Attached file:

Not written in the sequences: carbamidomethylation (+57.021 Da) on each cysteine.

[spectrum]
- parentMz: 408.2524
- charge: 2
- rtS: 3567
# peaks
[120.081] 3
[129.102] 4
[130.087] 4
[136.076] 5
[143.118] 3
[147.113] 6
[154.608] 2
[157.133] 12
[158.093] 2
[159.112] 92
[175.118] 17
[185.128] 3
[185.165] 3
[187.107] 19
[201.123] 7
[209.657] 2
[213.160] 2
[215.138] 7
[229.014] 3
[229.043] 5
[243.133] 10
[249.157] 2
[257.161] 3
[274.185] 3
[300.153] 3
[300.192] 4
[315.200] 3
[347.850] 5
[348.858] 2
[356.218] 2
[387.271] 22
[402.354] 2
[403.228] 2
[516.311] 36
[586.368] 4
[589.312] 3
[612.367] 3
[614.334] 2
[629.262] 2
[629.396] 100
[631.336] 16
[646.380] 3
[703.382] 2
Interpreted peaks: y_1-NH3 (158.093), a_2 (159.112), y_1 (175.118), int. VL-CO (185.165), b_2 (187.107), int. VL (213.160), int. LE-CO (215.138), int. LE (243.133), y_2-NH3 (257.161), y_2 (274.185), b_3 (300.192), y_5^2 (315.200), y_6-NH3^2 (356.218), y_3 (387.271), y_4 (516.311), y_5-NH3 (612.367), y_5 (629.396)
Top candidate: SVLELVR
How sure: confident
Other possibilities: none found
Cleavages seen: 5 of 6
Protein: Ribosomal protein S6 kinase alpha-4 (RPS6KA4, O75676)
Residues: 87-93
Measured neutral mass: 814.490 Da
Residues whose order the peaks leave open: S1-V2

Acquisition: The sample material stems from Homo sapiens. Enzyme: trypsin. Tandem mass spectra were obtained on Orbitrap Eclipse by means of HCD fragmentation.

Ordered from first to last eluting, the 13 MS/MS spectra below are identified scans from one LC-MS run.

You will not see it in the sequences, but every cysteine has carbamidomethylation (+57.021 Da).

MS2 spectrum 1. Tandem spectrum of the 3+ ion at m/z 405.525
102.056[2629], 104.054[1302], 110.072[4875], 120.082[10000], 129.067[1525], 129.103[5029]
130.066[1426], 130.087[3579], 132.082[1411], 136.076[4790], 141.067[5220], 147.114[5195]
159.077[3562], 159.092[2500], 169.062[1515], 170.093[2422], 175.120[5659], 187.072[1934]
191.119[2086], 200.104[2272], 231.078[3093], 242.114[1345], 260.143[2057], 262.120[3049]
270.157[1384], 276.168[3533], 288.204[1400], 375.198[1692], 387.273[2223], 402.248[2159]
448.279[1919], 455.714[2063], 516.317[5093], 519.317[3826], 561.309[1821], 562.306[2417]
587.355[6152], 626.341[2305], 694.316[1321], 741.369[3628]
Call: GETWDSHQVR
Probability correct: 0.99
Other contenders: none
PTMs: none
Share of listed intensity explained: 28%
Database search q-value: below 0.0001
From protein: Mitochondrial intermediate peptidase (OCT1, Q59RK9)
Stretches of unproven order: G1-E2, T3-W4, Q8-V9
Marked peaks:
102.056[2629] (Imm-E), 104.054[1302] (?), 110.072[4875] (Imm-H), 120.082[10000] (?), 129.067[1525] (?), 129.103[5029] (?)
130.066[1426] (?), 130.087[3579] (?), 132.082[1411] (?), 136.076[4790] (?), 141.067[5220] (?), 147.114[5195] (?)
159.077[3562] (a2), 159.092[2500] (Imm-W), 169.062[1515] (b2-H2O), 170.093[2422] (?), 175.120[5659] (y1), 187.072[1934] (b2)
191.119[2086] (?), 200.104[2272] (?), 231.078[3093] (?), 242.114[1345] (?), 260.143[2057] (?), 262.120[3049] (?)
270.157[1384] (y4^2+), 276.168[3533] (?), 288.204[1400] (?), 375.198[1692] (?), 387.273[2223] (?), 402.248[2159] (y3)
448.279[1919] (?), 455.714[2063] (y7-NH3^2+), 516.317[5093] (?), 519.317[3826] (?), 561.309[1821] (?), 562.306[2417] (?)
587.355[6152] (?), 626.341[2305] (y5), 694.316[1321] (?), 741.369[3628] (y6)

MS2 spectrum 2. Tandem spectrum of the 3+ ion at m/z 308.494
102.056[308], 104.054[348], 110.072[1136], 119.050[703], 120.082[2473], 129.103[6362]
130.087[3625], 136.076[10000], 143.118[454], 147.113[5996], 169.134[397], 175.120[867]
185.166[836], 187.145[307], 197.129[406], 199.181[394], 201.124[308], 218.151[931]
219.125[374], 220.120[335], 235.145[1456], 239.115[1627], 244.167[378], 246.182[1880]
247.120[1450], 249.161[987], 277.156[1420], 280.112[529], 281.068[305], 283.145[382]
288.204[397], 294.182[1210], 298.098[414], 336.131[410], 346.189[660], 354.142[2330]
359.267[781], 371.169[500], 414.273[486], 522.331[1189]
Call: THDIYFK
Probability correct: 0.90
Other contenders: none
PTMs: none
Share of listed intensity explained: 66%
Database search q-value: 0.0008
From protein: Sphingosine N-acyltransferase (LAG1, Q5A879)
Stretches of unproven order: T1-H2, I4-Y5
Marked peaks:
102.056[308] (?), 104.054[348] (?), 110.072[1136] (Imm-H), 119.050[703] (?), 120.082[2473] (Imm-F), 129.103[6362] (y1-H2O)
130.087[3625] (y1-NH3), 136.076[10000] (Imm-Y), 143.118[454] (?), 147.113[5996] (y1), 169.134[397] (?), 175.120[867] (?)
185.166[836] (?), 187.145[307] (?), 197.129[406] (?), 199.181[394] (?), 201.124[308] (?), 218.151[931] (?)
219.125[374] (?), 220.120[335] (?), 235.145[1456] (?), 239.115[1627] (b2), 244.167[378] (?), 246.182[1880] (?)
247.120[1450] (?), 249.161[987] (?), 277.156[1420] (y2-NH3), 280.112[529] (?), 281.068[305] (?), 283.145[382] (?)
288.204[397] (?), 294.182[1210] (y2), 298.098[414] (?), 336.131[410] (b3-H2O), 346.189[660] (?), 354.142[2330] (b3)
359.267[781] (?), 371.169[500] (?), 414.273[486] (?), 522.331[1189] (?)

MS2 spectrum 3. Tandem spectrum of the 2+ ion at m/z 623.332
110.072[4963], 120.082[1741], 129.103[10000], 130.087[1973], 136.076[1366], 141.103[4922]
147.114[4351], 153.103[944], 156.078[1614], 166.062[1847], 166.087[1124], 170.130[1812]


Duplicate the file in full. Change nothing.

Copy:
Not written in the sequences: carbamidomethylation (+57.021 Da) on each cysteine.

[spectrum]
- parentMz: 408.2524
- charge: 2
- rtS: 3567
# peaks
[120.081] 3
[129.102] 4
[130.087] 4
[136.076] 5
[143.118] 3
[147.113] 6
[154.608] 2
[157.133] 12
[158.093] 2
[159.112] 92
[175.118] 17
[185.128] 3
[185.165] 3
[187.107] 19
[201.123] 7
[209.657] 2
[213.160] 2
[215.138] 7
[229.014] 3
[229.043] 5
[243.133] 10
[249.157] 2
[257.161] 3
[274.185] 3
[300.153] 3
[300.192] 4
[315.200] 3
[347.850] 5
[348.858] 2
[356.218] 2
[387.271] 22
[402.354] 2
[403.228] 2
[516.311] 36
[586.368] 4
[589.312] 3
[612.367] 3
[614.334] 2
[629.262] 2
[629.396] 100
[631.336] 16
[646.380] 3
[703.382] 2
Interpreted peaks: y_1-NH3 (158.093), a_2 (159.112), y_1 (175.118), int. VL-CO (185.165), b_2 (187.107), int. VL (213.160), int. LE-CO (215.138), int. LE (243.133), y_2-NH3 (257.161), y_2 (274.185), b_3 (300.192), y_5^2 (315.200), y_6-NH3^2 (356.218), y_3 (387.271), y_4 (516.311), y_5-NH3 (612.367), y_5 (629.396)
Top candidate: SVLELVR
How sure: confident
Other possibilities: none found
Cleavages seen: 5 of 6
Protein: Ribosomal protein S6 kinase alpha-4 (RPS6KA4, O75676)
Residues: 87-93
Measured neutral mass: 814.490 Da
Residues whose order the peaks leave open: S1-V2

Acquisition: The sample material stems from Homo sapiens. Enzyme: trypsin. Tandem mass spectra were obtained on Orbitrap Eclipse by means of HCD fragmentation.

Ordered from first to last eluting, the 13 MS/MS spectra below are identified scans from one LC-MS run.

You will not see it in the sequences, but every cysteine has carbamidomethylation (+57.021 Da).

MS2 spectrum 1. Tandem spectrum of the 3+ ion at m/z 405.525
102.056[2629], 104.054[1302], 110.072[4875], 120.082[10000], 129.067[1525], 129.103[5029]
130.066[1426], 130.087[3579], 132.082[1411], 136.076[4790], 141.067[5220], 147.114[5195]
159.077[3562], 159.092[2500], 169.062[1515], 170.093[2422], 175.120[5659], 187.072[1934]
191.119[2086], 200.104[2272], 231.078[3093], 242.114[1345], 260.143[2057], 262.120[3049]
270.157[1384], 276.168[3533], 288.204[1400], 375.198[1692], 387.273[2223], 402.248[2159]
448.279[1919], 455.714[2063], 516.317[5093], 519.317[3826], 561.309[1821], 562.306[2417]
587.355[6152], 626.341[2305], 694.316[1321], 741.369[3628]
Call: GETWDSHQVR
Probability correct: 0.99
Other contenders: none
PTMs: none
Share of listed intensity explained: 28%
Database search q-value: below 0.0001
From protein: Mitochondrial intermediate peptidase (OCT1, Q59RK9)
Stretches of unproven order: G1-E2, T3-W4, Q8-V9
Marked peaks:
102.056[2629] (Imm-E), 104.054[1302] (?), 110.072[4875] (Imm-H), 120.082[10000] (?), 129.067[1525] (?), 129.103[5029] (?)
130.066[1426] (?), 130.087[3579] (?), 132.082[1411] (?), 136.076[4790] (?), 141.067[5220] (?), 147.114[5195] (?)
159.077[3562] (a2), 159.092[2500] (Imm-W), 169.062[1515] (b2-H2O), 170.093[2422] (?), 175.120[5659] (y1), 187.072[1934] (b2)
191.119[2086] (?), 200.104[2272] (?), 231.078[3093] (?), 242.114[1345] (?), 260.143[2057] (?), 262.120[3049] (?)
270.157[1384] (y4^2+), 276.168[3533] (?), 288.204[1400] (?), 375.198[1692] (?), 387.273[2223] (?), 402.248[2159] (y3)
448.279[1919] (?), 455.714[2063] (y7-NH3^2+), 516.317[5093] (?), 519.317[3826] (?), 561.309[1821] (?), 562.306[2417] (?)
587.355[6152] (?), 626.341[2305] (y5), 694.316[1321] (?), 741.369[3628] (y6)

MS2 spectrum 2. Tandem spectrum of the 3+ ion at m/z 308.494
102.056[308], 104.054[348], 110.072[1136], 119.050[703], 120.082[2473], 129.103[6362]
130.087[3625], 136.076[10000], 143.118[454], 147.113[5996], 169.134[397], 175.120[867]
185.166[836], 187.145[307], 197.129[406], 199.181[394], 201.124[308], 218.151[931]
219.125[374], 220.120[335], 235.145[1456], 239.115[1627], 244.167[378], 246.182[1880]
247.120[1450], 249.161[987], 277.156[1420], 280.112[529], 281.068[305], 283.145[382]
288.204[397], 294.182[1210], 298.098[414], 336.131[410], 346.189[660], 354.142[2330]
359.267[781], 371.169[500], 414.273[486], 522.331[1189]
Call: THDIYFK
Probability correct: 0.90
Other contenders: none
PTMs: none
Share of listed intensity explained: 66%
Database search q-value: 0.0008
From protein: Sphingosine N-acyltransferase (LAG1, Q5A879)
Stretches of unproven order: T1-H2, I4-Y5
Marked peaks:
102.056[308] (?), 104.054[348] (?), 110.072[1136] (Imm-H), 119.050[703] (?), 120.082[2473] (Imm-F), 129.103[6362] (y1-H2O)
130.087[3625] (y1-NH3), 136.076[10000] (Imm-Y), 143.118[454] (?), 147.113[5996] (y1), 169.134[397] (?), 175.120[867] (?)
185.166[836] (?), 187.145[307] (?), 197.129[406] (?), 199.181[394] (?), 201.124[308] (?), 218.151[931] (?)
219.125[374] (?), 220.120[335] (?), 235.145[1456] (?), 239.115[1627] (b2), 244.167[378] (?), 246.182[1880] (?)
247.120[1450] (?), 249.161[987] (?), 277.156[1420] (y2-NH3), 280.112[529] (?), 281.068[305] (?), 283.145[382] (?)
288.204[397] (?), 294.182[1210] (y2), 298.098[414] (?), 336.131[410] (b3-H2O), 346.189[660] (?), 354.142[2330] (b3)
359.267[781] (?), 371.169[500] (?), 414.273[486] (?), 522.331[1189] (?)

MS2 spectrum 3. Tandem spectrum of the 2+ ion at m/z 623.332
110.072[4963], 120.082[1741], 129.103[10000], 130.087[1973], 136.076[1366], 141.103[4922]
147.114[4351], 153.103[944], 156.078[1614], 166.062[1847], 166.087[1124], 170.130[1812]